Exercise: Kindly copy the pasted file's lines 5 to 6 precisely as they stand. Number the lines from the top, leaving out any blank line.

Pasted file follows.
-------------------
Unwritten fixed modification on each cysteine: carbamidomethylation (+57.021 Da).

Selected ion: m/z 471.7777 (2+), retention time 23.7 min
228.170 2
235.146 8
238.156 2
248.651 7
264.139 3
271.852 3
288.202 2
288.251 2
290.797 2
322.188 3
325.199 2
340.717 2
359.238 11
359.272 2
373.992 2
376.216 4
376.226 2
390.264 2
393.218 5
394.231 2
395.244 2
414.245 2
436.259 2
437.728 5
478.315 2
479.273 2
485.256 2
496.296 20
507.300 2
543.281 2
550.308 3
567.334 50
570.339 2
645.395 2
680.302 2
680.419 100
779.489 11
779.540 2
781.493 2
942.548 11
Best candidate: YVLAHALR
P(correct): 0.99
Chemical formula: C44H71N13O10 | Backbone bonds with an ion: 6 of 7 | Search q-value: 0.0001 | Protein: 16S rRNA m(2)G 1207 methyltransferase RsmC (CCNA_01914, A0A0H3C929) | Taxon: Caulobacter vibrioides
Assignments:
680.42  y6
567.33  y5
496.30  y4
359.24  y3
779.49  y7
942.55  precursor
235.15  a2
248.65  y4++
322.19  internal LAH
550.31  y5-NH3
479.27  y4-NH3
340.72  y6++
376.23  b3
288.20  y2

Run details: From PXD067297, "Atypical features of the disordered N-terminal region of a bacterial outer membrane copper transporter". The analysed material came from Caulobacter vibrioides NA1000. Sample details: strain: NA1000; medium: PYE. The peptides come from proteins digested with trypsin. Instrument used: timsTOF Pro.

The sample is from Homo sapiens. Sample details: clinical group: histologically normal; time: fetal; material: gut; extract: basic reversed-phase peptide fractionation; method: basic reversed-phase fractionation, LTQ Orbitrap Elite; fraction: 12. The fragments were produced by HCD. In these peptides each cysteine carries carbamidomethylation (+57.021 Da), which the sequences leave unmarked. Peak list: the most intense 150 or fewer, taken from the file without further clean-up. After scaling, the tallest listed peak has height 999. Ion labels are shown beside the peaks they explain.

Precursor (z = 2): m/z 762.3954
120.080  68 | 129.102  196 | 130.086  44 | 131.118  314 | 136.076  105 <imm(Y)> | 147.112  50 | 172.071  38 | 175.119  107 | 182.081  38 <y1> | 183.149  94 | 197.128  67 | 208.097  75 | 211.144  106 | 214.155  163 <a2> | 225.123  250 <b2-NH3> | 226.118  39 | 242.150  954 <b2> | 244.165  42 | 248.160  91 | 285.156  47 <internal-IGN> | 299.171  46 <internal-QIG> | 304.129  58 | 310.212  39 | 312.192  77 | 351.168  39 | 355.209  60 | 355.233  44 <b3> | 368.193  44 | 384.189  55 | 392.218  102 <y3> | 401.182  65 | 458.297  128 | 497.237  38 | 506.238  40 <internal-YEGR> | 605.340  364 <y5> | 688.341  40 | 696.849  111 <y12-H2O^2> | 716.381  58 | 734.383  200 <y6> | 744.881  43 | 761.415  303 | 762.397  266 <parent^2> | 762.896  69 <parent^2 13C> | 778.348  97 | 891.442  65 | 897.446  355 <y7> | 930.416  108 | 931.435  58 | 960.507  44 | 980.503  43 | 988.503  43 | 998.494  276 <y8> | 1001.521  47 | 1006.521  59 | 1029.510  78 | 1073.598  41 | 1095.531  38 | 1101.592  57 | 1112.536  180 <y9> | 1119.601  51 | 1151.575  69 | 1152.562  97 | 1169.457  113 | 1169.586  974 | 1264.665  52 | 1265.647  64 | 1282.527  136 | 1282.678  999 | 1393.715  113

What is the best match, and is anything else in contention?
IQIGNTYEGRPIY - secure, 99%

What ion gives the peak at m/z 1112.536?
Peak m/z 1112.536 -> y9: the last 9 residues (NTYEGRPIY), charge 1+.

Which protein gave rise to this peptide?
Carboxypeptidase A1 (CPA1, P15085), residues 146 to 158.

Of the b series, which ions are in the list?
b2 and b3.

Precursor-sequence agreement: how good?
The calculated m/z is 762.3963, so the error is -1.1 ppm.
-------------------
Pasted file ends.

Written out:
238.156 2
248.651 7